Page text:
For $30 in repair costs and a little time, I have a fairly nice extra device with WiFi (but no cell coverage, don't need it), Android 2.3, Pandora, Google Maps, Google Mail, Music player and quite a few goodies. It's kind of like getting an iTouch-class device for cheap.

Dec 15, 2012

Nokia 5110 LCD on raspberry Pi

I'm just taking baby steps here, trying to duplicate the work of others. I compiled a C program from binerry.de that talks to the 5110 from the GPIO's on the Pi.
These Nokia graphical screens are cheap, about $10 at adafruit and eBay, and they're used enough that there's starter sets of C and python out there.
Eventual goal is to have a display powered by python. Idea is to output current song from mpd, along with other interface info, for a wifi radio.




Dec 8, 2012

Controlling pianobar Pandora client with keyboard shortcuts

I've been wanting to get pianobar, a CLI for Pandora, installed on a raspberry pi as a stand-alone player. This post talks about "baby steps" on the way there, a work-in-progress.
First, since I'm running Ubuntu 10.04, I had to install from source. Make sure you have the following dependencies:
sudo apt-get install install build-essential
sudo apt-get install libjson0-dev
Download from the pianobar github and untar/unzip.
cd to the pianobar download folder
Do the following:
make
sudo make install

Test it out just by running:
pianobar
This should bring up your stations and start playing, if you have your login configured properly.
You can find a list of commands by pressing the "?" key. Obviously, you can enter these commands in the same terminal session as pianobar.
But, as a step toward getting a raspberry pi interface going, I wanted to be able to send the commands from some other terminal session. That would sort of emulate sending from a python program and/or serial connection.
To do this, you need to create a FIFO file.  Here's how:
cd ~/.config/pianobar
mkfifo ctl
Now, when you issue the commands (from another terminal session):
echo "i" > ~/.config/pianobar/ctl       # for example, song title
You will get back info on the playing song, although this will be in the original terminal session.
More on this at the Copper Thoughts blog, and a better way to do actual keyboard shortcuts.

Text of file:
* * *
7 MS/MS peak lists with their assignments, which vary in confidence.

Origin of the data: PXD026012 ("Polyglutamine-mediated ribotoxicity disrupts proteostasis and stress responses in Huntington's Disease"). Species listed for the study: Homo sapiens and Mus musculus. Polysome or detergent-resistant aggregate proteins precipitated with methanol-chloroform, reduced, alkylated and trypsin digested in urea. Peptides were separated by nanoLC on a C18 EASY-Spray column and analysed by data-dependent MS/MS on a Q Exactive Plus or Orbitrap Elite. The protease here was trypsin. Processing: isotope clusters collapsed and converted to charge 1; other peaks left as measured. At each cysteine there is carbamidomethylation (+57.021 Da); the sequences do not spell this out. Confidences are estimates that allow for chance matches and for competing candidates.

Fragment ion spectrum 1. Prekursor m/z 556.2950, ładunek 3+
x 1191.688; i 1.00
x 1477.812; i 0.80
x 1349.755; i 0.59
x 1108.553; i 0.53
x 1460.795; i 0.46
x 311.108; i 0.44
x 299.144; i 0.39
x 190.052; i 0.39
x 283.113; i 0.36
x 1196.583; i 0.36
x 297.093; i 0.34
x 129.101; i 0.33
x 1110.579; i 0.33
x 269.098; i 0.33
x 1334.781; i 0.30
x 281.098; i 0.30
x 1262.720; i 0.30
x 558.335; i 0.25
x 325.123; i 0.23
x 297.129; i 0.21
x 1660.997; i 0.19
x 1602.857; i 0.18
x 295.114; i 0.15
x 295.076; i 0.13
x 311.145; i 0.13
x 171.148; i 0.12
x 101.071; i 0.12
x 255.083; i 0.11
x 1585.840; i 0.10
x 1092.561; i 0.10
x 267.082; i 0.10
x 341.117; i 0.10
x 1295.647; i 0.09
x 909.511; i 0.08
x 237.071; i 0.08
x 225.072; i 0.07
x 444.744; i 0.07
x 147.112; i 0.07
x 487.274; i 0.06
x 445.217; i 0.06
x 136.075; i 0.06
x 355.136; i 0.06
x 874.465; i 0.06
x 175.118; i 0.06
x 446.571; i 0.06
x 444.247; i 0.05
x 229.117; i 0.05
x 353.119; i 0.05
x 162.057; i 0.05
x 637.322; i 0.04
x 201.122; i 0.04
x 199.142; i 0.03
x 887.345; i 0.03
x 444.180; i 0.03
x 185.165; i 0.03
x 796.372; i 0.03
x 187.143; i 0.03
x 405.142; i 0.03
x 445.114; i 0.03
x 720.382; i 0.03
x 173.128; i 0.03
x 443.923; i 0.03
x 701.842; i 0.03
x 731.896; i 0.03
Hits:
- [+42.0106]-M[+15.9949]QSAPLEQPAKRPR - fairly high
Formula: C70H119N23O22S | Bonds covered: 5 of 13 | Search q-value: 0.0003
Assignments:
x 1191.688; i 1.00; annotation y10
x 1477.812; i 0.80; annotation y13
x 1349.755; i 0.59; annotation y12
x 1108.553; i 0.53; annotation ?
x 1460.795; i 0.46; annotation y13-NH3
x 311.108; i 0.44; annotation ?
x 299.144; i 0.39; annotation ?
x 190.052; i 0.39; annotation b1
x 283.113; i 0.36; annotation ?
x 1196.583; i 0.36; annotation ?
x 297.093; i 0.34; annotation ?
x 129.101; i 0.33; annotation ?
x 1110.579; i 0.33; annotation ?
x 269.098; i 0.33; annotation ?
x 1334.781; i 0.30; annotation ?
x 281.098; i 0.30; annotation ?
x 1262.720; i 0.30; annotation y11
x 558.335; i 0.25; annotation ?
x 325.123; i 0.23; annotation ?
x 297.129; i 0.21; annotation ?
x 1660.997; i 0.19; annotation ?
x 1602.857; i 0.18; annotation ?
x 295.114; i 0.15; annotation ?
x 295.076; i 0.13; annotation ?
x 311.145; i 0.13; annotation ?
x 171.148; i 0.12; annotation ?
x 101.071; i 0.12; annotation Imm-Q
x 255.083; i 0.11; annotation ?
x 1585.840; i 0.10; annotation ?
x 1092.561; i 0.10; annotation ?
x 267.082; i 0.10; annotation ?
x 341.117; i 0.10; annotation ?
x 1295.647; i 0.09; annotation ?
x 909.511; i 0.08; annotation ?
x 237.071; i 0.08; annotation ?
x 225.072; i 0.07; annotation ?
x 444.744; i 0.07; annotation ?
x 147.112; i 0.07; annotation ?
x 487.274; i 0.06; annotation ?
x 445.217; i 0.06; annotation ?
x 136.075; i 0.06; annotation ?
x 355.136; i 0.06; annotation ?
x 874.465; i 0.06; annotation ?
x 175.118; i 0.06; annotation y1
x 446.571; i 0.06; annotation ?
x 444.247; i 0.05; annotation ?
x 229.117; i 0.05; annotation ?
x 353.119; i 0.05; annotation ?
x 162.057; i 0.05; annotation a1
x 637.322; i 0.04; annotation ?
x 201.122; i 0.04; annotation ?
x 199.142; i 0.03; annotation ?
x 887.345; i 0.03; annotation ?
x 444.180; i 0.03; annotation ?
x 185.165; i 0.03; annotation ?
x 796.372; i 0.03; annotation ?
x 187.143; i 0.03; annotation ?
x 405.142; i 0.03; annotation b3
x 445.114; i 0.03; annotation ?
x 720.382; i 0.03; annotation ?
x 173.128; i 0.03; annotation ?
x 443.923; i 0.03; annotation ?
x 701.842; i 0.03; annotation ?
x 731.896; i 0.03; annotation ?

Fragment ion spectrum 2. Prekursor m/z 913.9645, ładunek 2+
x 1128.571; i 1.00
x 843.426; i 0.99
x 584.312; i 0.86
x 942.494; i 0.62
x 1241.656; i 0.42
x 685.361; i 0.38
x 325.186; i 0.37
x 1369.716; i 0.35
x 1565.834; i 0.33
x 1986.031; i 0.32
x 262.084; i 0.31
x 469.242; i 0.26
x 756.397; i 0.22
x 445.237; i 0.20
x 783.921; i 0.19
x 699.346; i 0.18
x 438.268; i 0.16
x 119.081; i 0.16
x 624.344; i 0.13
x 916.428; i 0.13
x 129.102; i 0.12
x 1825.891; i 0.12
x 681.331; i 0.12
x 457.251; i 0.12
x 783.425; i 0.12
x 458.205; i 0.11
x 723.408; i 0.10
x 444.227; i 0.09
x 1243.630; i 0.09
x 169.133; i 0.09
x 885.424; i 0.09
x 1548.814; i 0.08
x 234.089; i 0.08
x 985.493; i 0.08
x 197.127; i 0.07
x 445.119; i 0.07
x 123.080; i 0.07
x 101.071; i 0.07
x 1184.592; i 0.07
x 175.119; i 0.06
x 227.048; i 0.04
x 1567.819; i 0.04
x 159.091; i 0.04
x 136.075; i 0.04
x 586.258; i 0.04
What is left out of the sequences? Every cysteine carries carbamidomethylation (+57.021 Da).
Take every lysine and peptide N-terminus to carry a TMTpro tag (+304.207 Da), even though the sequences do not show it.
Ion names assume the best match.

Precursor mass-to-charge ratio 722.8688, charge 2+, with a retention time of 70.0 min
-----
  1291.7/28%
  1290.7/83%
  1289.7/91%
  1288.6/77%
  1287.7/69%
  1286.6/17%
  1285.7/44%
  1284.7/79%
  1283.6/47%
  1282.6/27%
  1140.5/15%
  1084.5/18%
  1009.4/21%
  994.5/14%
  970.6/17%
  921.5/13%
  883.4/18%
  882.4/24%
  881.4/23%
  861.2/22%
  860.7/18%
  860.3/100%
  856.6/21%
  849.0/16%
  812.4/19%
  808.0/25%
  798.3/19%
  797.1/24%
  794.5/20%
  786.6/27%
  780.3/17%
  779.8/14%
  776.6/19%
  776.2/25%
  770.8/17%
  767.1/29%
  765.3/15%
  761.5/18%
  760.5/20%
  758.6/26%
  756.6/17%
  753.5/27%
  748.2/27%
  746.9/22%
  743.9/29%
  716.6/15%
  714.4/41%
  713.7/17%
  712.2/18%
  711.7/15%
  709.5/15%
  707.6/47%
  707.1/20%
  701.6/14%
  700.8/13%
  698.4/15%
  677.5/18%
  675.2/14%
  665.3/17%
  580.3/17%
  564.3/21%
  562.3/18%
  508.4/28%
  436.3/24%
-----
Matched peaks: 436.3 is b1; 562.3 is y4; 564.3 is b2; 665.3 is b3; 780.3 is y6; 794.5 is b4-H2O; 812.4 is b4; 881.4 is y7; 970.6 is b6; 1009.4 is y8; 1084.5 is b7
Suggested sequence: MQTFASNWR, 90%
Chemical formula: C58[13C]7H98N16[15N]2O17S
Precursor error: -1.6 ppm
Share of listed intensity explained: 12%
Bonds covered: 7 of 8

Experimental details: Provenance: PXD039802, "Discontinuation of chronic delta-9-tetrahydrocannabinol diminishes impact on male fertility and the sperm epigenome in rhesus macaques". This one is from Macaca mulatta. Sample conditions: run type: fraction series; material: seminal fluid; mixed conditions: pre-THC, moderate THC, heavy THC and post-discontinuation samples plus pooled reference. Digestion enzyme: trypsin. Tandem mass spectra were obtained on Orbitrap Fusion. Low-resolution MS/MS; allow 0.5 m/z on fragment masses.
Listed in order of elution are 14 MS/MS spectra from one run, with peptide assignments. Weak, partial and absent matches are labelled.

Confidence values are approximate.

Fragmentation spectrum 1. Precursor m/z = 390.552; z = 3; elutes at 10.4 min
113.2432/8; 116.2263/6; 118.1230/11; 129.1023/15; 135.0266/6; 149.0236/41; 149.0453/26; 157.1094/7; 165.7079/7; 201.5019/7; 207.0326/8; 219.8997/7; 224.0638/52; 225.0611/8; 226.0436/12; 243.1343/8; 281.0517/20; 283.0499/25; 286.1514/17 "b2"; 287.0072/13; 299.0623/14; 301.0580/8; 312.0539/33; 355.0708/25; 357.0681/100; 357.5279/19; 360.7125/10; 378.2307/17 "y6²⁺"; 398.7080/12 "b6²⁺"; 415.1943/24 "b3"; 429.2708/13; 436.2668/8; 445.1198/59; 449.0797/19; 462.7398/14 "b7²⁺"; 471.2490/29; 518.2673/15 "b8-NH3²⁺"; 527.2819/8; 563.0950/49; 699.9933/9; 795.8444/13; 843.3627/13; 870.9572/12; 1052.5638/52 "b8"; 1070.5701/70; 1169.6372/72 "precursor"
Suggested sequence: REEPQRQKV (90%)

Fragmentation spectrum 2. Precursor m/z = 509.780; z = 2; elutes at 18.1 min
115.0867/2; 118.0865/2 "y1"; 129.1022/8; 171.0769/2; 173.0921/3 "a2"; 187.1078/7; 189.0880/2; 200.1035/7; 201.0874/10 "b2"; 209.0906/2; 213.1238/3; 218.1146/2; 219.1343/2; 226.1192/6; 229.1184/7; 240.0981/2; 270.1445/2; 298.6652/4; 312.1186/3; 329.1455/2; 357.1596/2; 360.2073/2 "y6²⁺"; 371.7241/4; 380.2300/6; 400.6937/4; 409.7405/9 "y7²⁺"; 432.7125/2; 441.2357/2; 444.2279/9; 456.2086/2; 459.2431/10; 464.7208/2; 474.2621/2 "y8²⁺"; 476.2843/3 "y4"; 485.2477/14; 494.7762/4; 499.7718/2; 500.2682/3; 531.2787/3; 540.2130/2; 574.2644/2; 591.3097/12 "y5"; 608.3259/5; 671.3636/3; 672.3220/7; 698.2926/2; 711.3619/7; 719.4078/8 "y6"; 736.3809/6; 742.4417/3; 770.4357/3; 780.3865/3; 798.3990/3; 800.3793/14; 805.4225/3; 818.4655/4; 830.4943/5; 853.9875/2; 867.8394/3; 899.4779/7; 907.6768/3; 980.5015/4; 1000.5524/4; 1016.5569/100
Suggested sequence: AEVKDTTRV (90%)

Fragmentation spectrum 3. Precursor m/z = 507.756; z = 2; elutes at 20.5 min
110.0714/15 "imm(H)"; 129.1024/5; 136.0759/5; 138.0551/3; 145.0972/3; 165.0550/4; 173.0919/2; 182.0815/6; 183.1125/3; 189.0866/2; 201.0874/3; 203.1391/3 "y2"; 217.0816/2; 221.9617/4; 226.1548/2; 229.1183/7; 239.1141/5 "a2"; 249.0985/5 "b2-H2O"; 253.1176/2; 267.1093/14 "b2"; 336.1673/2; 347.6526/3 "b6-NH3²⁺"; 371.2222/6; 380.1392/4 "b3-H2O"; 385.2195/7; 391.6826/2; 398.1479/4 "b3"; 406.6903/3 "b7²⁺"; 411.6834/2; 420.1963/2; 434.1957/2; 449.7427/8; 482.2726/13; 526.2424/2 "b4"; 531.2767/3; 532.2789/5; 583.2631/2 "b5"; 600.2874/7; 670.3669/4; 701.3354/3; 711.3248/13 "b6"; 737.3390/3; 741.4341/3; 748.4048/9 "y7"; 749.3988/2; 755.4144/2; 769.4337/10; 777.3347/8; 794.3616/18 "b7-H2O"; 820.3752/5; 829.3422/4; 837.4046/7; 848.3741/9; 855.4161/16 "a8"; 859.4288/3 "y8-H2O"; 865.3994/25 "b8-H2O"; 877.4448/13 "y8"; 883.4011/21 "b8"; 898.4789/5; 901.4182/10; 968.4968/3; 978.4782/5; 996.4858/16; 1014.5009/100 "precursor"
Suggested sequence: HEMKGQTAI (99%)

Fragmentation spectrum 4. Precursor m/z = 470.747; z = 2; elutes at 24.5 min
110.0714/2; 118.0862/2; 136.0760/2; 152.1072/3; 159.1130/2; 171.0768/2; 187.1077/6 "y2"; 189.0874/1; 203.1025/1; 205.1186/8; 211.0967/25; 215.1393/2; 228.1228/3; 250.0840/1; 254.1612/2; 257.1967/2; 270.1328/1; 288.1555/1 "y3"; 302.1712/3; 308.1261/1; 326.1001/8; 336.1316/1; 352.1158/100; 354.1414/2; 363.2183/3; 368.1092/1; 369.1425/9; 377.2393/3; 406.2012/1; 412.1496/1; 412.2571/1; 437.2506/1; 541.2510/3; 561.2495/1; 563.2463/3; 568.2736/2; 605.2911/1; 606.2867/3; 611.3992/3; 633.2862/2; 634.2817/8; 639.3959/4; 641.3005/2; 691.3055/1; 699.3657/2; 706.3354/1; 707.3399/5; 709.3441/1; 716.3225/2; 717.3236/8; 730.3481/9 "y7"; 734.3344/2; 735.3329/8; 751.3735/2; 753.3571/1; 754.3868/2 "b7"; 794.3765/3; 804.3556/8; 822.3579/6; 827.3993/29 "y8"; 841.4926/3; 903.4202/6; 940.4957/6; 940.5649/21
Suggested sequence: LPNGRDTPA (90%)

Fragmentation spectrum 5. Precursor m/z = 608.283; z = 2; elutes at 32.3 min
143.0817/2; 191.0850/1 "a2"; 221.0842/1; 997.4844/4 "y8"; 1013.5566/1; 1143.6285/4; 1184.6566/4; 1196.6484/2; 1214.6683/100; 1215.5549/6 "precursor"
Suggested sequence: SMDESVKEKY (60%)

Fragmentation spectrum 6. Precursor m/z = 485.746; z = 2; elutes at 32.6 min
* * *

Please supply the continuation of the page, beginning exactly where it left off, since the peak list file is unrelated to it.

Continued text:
Dec 7, 2012

Makezine MonoBox Speaker



Tried to make an LM386-based amplifier in the past from a couple of designs and the results were unsatisfactory.
This is a nice build with excellent tutorial-style documentation. The amp worked well just off a 9V battery and sounded good.
Recommended!
See the article at Makezine.

Dec 6, 2012

Fixing stuttering/high CPU mpd on Pogoplug

Recently got a special on pink pogoplugs, two at $12.95 each. My friend John also bought, and he clued me to the fact that these were labelled B01 on the outside, but were really E02 models as shown on the device itself.
I quickly had Debian Squeeze on the box using Jeff Doozan's script, then upgraded to Wheezy. Since I like to set up boxes as music players, I added mpd and mpc to the install.
I was listening to music in no time. However, there was a problem. My favorite classical music streaming station is KVOD from Denver, cpr.org. Of the five classical streams I had in my playlist, they were the only one to stutter every few seconds - the other stations played fine.
After hours of trying different things to fix the problem, I finally hit on a combination of factors that somebody had an answer to. I noticed that ONLY the problem stream showed high CPU in top, and also
had the stutter.
If you look in mpd.wikia.com/wiki/Tuning, you'll see references to samplerate. One suggestion was to change to:
samplerate_converter "internal"
I tried that and it immediately fixed the problem, at the cost of reduced sound quality.
There are other suggestions on the Tuning page, so check there for more detail.

Dec 2, 2012

ATTINY45 Angel Bell



This is a mod of Jeremy Blythe's raspberry Pi solenoid alarm bell. I turned it into a kind of Christmas decoration/art thingy, prototyping on an arduino and then moved it to an Attiny45 for implementation. The sign is just an acrylic photo holder with a printed message. US visitors will recognize the reference to the inescapable seasonal movie, "It's a Wonderful Life".
The sketch is trivial. It's just the arduino Blink example with a HIGH for 80ms, then LOW. The low has a random delay of 30 seconds to 2 minutes.

Nov 20, 2012

Direct rsync from DeltaCopy on Windows 7 to Ubuntu

I'd been meaning to set up rsync from my music server, a Windows 7 computer, to my ubuntu backup server for quite some time. I'm more familiar (though not very) with rsync in ubuntu than the DeltaCopy Server for Windows.
So, today I finally got rsync.exe going under DeltaCopy.
Here's the process in a nutshell.
First Install DeltaCopy
        * Set up the service
        * Set up the client with no authentication

Go to a terminal/Command Line in Windows
Run rsync.exe directly from DeltaCopy installation
        cd d:\DeltaCopy   (where rsync.exe is installed)
        use the following form of the command
        rsync.exe -n -arvz /cygdrive/d/music/iTunes/Purchased/ username@192.168.0.nnn:/music/iTunes/Purchased     [Note: -n = dry run, remove to run it for real!]
where /cygdrive/d/music/iTunes/Purchased/                       =====>  source
      username@192.168.0.nnn:/music/iTunes/Purchased     =====>  target